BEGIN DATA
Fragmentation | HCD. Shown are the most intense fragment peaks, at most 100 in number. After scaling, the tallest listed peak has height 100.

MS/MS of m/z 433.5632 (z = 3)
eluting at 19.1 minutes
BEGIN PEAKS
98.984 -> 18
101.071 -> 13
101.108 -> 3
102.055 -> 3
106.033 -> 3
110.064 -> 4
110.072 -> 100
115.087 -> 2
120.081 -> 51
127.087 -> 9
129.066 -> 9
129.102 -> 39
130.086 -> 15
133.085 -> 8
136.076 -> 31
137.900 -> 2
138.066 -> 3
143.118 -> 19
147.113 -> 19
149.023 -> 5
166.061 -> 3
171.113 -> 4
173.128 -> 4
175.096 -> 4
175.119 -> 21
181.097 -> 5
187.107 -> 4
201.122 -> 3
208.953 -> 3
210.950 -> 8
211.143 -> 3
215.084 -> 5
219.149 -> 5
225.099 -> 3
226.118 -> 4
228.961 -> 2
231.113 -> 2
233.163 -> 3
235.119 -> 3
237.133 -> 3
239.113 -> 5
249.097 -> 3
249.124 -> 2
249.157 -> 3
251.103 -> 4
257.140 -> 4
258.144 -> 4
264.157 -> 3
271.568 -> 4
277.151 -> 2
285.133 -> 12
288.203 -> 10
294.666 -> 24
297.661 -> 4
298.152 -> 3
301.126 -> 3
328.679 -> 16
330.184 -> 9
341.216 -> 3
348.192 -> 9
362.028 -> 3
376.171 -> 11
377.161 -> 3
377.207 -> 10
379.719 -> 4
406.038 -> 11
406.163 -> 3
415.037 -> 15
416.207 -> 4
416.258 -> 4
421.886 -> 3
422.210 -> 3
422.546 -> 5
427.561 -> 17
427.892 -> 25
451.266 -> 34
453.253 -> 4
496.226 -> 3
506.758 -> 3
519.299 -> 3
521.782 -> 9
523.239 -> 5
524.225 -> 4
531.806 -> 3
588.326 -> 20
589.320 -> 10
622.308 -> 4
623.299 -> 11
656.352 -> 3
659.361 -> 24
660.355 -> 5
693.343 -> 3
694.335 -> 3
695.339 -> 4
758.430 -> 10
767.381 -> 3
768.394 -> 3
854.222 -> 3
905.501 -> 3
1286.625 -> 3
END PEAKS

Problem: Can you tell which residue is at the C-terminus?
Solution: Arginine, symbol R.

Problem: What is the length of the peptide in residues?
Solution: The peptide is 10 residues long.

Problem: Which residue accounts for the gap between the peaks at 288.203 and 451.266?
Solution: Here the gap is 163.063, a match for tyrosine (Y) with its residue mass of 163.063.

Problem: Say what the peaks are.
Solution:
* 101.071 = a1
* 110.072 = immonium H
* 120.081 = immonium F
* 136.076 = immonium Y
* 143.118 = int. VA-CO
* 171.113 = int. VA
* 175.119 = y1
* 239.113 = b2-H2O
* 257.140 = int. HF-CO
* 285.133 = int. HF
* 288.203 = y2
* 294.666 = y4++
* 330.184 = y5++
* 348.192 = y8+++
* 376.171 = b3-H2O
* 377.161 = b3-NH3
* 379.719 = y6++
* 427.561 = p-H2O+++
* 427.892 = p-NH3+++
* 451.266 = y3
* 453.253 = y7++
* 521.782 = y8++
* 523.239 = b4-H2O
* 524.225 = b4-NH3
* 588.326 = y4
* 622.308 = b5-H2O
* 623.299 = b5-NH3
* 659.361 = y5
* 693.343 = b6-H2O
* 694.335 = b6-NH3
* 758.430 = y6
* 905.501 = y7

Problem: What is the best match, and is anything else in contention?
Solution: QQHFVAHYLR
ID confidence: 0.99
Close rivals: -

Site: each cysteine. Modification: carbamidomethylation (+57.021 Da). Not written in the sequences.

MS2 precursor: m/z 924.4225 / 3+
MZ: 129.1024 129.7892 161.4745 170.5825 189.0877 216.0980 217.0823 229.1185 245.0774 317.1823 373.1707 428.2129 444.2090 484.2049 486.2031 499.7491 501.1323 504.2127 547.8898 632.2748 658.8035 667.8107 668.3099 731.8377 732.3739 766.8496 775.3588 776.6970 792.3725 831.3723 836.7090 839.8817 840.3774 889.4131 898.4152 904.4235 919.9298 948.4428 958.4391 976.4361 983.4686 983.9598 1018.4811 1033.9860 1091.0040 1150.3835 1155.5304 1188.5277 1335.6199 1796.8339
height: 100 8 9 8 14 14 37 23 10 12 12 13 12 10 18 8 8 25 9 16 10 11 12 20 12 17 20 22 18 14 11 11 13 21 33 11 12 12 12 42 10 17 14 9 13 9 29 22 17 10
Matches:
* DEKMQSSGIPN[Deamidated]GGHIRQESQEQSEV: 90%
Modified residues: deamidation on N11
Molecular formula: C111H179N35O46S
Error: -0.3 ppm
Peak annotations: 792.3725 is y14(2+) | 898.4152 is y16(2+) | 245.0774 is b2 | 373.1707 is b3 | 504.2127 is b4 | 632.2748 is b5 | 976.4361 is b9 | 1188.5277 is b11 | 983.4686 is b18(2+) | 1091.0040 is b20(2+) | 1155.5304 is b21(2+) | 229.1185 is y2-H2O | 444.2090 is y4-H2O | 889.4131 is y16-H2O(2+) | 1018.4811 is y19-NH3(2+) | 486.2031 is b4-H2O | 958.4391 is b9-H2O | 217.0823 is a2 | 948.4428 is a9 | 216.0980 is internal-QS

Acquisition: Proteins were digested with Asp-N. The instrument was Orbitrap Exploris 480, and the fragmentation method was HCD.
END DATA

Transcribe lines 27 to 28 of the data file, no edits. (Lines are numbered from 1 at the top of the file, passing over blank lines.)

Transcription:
173.128 -> 4
175.096 -> 4